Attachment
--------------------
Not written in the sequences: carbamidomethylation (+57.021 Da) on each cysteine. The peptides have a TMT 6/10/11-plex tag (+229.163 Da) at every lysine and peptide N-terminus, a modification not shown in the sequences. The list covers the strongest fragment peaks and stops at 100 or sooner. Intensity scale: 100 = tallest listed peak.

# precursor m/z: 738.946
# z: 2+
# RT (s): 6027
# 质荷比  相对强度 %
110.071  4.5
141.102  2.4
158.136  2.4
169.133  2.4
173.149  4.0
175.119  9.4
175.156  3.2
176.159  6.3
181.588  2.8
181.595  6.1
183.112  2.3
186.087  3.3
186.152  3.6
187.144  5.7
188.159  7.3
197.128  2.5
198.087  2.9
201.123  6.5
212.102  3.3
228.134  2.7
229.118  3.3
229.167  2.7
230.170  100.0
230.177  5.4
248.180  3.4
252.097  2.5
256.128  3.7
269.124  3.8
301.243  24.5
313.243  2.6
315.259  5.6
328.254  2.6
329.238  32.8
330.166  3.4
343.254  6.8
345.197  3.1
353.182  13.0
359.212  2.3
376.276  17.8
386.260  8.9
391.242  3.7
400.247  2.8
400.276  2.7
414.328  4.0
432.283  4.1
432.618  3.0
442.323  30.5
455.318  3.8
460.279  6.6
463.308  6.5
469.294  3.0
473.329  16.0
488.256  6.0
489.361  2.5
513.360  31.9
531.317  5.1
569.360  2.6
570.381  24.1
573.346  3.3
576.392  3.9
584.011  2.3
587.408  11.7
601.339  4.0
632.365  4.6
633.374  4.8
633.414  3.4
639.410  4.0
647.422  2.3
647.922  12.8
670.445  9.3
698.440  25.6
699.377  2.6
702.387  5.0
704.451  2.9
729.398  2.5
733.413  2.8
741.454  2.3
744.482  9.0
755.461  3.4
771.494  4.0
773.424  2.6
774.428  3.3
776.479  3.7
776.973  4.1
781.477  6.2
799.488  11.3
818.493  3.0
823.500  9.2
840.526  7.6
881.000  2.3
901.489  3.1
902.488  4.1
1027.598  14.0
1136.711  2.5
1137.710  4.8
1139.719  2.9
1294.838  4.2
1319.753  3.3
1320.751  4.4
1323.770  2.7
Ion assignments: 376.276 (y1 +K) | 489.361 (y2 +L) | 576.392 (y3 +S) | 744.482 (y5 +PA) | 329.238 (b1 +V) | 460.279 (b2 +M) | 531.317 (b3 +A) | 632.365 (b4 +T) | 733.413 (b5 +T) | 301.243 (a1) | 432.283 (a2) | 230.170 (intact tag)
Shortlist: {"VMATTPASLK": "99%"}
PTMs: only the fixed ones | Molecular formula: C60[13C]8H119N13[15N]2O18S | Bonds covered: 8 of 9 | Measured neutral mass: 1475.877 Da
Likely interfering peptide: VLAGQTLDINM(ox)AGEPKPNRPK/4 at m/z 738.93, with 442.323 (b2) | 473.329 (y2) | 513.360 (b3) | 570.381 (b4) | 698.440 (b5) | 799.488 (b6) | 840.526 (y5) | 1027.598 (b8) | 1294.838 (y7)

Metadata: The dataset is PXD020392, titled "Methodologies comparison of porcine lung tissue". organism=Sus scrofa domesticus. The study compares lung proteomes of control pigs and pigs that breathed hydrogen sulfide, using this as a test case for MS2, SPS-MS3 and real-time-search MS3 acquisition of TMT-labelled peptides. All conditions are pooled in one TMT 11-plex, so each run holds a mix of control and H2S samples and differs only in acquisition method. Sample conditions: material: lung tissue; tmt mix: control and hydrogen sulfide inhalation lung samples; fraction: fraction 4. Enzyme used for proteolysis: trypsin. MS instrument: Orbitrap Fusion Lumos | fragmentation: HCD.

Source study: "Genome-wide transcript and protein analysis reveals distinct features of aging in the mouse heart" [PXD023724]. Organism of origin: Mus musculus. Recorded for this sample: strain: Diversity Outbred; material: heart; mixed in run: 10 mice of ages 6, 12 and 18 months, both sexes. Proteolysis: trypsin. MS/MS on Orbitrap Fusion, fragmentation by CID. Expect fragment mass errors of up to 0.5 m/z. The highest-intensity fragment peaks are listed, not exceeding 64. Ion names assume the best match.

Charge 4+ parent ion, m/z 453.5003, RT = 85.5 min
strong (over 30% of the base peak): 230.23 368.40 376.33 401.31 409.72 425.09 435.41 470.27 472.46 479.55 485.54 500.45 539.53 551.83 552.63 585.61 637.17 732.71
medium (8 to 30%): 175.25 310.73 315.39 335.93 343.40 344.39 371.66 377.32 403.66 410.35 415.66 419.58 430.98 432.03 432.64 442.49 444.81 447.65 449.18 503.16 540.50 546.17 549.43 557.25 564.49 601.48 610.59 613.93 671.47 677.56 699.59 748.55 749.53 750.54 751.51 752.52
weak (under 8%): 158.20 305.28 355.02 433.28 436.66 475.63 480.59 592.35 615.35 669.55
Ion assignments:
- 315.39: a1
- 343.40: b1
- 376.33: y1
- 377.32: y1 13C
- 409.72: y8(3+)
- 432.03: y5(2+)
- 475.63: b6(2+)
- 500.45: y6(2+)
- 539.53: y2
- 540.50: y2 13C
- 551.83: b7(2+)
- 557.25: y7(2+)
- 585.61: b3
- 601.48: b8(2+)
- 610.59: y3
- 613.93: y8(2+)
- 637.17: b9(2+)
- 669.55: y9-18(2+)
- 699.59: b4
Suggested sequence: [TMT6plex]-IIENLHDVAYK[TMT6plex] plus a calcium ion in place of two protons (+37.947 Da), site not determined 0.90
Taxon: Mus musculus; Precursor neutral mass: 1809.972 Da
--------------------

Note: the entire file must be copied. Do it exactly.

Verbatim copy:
Not written in the sequences: carbamidomethylation (+57.021 Da) on each cysteine. The peptides have a TMT 6/10/11-plex tag (+229.163 Da) at every lysine and peptide N-terminus, a modification not shown in the sequences. The list covers the strongest fragment peaks and stops at 100 or sooner. Intensity scale: 100 = tallest listed peak.

# precursor m/z: 738.946
# z: 2+
# RT (s): 6027
# 质荷比  相对强度 %
110.071  4.5
141.102  2.4
158.136  2.4
169.133  2.4
173.149  4.0
175.119  9.4
175.156  3.2
176.159  6.3
181.588  2.8
181.595  6.1
183.112  2.3
186.087  3.3
186.152  3.6
187.144  5.7
188.159  7.3
197.128  2.5
198.087  2.9
201.123  6.5
212.102  3.3
228.134  2.7
229.118  3.3
229.167  2.7
230.170  100.0
230.177  5.4
248.180  3.4
252.097  2.5
256.128  3.7
269.124  3.8
301.243  24.5
313.243  2.6
315.259  5.6
328.254  2.6
329.238  32.8
330.166  3.4
343.254  6.8
345.197  3.1
353.182  13.0
359.212  2.3
376.276  17.8
386.260  8.9
391.242  3.7
400.247  2.8
400.276  2.7
414.328  4.0
432.283  4.1
432.618  3.0
442.323  30.5
455.318  3.8
460.279  6.6
463.308  6.5
469.294  3.0
473.329  16.0
488.256  6.0
489.361  2.5
513.360  31.9
531.317  5.1
569.360  2.6
570.381  24.1
573.346  3.3
576.392  3.9
584.011  2.3
587.408  11.7
601.339  4.0
632.365  4.6
633.374  4.8
633.414  3.4
639.410  4.0
647.422  2.3
647.922  12.8
670.445  9.3
698.440  25.6
699.377  2.6
702.387  5.0
704.451  2.9
729.398  2.5
733.413  2.8
741.454  2.3
744.482  9.0
755.461  3.4
771.494  4.0
773.424  2.6
774.428  3.3
776.479  3.7
776.973  4.1
781.477  6.2
799.488  11.3
818.493  3.0
823.500  9.2
840.526  7.6
881.000  2.3
901.489  3.1
902.488  4.1
1027.598  14.0
1136.711  2.5
1137.710  4.8
1139.719  2.9
1294.838  4.2
1319.753  3.3
1320.751  4.4
1323.770  2.7
Ion assignments: 376.276 (y1 +K) | 489.361 (y2 +L) | 576.392 (y3 +S) | 744.482 (y5 +PA) | 329.238 (b1 +V) | 460.279 (b2 +M) | 531.317 (b3 +A) | 632.365 (b4 +T) | 733.413 (b5 +T) | 301.243 (a1) | 432.283 (a2) | 230.170 (intact tag)
Shortlist: {"VMATTPASLK": "99%"}
PTMs: only the fixed ones | Molecular formula: C60[13C]8H119N13[15N]2O18S | Bonds covered: 8 of 9 | Measured neutral mass: 1475.877 Da
Likely interfering peptide: VLAGQTLDINM(ox)AGEPKPNRPK/4 at m/z 738.93, with 442.323 (b2) | 473.329 (y2) | 513.360 (b3) | 570.381 (b4) | 698.440 (b5) | 799.488 (b6) | 840.526 (y5) | 1027.598 (b8) | 1294.838 (y7)

Metadata: The dataset is PXD020392, titled "Methodologies comparison of porcine lung tissue". organism=Sus scrofa domesticus. The study compares lung proteomes of control pigs and pigs that breathed hydrogen sulfide, using this as a test case for MS2, SPS-MS3 and real-time-search MS3 acquisition of TMT-labelled peptides. All conditions are pooled in one TMT 11-plex, so each run holds a mix of control and H2S samples and differs only in acquisition method. Sample conditions: material: lung tissue; tmt mix: control and hydrogen sulfide inhalation lung samples; fraction: fraction 4. Enzyme used for proteolysis: trypsin. MS instrument: Orbitrap Fusion Lumos | fragmentation: HCD.

Source study: "Genome-wide transcript and protein analysis reveals distinct features of aging in the mouse heart" [PXD023724]. Organism of origin: Mus musculus. Recorded for this sample: strain: Diversity Outbred; material: heart; mixed in run: 10 mice of ages 6, 12 and 18 months, both sexes. Proteolysis: trypsin. MS/MS on Orbitrap Fusion, fragmentation by CID. Expect fragment mass errors of up to 0.5 m/z. The highest-intensity fragment peaks are listed, not exceeding 64. Ion names assume the best match.

Charge 4+ parent ion, m/z 453.5003, RT = 85.5 min
strong (over 30% of the base peak): 230.23 368.40 376.33 401.31 409.72 425.09 435.41 470.27 472.46 479.55 485.54 500.45 539.53 551.83 552.63 585.61 637.17 732.71
medium (8 to 30%): 175.25 310.73 315.39 335.93 343.40 344.39 371.66 377.32 403.66 410.35 415.66 419.58 430.98 432.03 432.64 442.49 444.81 447.65 449.18 503.16 540.50 546.17 549.43 557.25 564.49 601.48 610.59 613.93 671.47 677.56 699.59 748.55 749.53 750.54 751.51 752.52
weak (under 8%): 158.20 305.28 355.02 433.28 436.66 475.63 480.59 592.35 615.35 669.55
Ion assignments:
- 315.39: a1
- 343.40: b1
- 376.33: y1
- 377.32: y1 13C
- 409.72: y8(3+)
- 432.03: y5(2+)
- 475.63: b6(2+)
- 500.45: y6(2+)
- 539.53: y2
- 540.50: y2 13C
- 551.83: b7(2+)
- 557.25: y7(2+)
- 585.61: b3
- 601.48: b8(2+)
- 610.59: y3
- 613.93: y8(2+)
- 637.17: b9(2+)
- 669.55: y9-18(2+)
- 699.59: b4
Suggested sequence: [TMT6plex]-IIENLHDVAYK[TMT6plex] plus a calcium ion in place of two protons (+37.947 Da), site not determined 0.90
Taxon: Mus musculus; Precursor neutral mass: 1809.972 Da